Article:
Midway through Prime Minister Stephen Harper’s majority government, it’s starting to become clear where he hopes to steer the country by the next election in 2015. It’s also becoming clear what one of the major battles of that election could be and why it could be helpful for the Conservatives.
A shrewd prime minister, as Harper is often seen to be, should have made his most risky moves by now—moves that don’t sell well to a fickle electorate but will prove their worth before 2015.
Harper has certainly taken his share of criticism for rolling back environmental protections that slowed resource development.
But by the time 2015 arrives, the changes will be old news, unless environmental catastrophes put them in a bad light. Barring that, however heated criticism may be, for less eco-inclined voters the Tories should be able to counter environmental attacks by touting a stable economy.
But Canada’s economy hinges largely on factors beyond its borders, and global economic uncertainty seems to be the new norm.
That may explain why, rather than moving toward legacy legislation or easy-to-sell measures meant to appease his most vehement critics, Harper seems to be preparing to face off with what he likely sees as a powerful opponent—Canada’s unionized bureaucracy.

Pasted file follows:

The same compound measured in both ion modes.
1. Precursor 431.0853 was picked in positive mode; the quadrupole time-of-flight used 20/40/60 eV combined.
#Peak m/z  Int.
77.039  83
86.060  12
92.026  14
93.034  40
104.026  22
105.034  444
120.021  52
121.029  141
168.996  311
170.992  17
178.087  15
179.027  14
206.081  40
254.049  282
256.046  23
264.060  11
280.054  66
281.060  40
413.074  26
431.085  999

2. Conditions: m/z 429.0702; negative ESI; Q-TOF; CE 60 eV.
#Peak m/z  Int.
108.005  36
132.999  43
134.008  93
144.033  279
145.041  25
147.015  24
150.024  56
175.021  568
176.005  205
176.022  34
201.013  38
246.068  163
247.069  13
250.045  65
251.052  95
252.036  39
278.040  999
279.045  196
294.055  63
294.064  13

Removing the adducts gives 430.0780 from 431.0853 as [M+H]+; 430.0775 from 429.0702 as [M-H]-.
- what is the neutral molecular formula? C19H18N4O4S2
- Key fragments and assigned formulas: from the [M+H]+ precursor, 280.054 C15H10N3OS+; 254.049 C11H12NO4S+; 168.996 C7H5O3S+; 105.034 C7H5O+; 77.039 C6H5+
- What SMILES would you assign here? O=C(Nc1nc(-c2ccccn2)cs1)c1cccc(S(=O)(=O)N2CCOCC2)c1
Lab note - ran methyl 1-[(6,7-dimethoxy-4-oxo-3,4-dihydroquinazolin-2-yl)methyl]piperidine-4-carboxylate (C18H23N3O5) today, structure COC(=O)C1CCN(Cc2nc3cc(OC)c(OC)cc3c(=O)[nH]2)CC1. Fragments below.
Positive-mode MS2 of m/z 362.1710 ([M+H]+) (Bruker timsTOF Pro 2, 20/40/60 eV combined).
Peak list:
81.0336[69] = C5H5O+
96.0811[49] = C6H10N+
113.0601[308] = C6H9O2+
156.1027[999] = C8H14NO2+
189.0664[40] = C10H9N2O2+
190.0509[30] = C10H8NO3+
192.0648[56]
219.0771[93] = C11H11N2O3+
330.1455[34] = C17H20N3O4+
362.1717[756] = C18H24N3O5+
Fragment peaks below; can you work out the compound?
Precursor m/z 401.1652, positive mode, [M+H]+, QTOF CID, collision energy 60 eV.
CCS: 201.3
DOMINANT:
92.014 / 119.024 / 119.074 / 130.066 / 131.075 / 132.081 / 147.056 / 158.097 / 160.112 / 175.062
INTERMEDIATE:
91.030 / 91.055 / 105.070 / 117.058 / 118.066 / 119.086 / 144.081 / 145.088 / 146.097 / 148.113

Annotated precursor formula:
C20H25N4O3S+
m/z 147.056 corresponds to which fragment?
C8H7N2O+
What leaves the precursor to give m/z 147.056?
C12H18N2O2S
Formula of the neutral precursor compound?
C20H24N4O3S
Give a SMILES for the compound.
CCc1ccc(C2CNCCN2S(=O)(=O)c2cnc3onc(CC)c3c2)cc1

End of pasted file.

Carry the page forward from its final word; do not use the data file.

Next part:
There is no love lost between unions and the Conservatives. There are many reasons for that, but much of it comes down to an ideological divide between the two sides that plays out in contradictory positions on matters ranging from free trade to macro-economic policy.
The Tories have begun to capitalize on two common perceptions: that the public sector is inefficient and that unionized public sector workers get paid more and receive better benefits than most Canadian workers.
The Conservatives can use these perceptions to their advantage, because while only 17 percent of the private sector is unionized, the public sector is over 70 percent unionized. In Canada, there are roughly four private sector workers for every public sector worker.
Those are numbers that work to the Tories’ advantage, which makes the unionized public sector an attractive political target as the government moves to shrink the public service and contain costs.
Evidence of how the Tories see the public sector comes from many sides. If you talk to well-placed bureaucrats, you will hear assorted stories about the mistrust between ministers and the public servants in their ministries.
But some signs are easier to read, such as two weeks ago when Treasury Board President Tony Clement announced a new mandatory system to track employee performance in the public sector.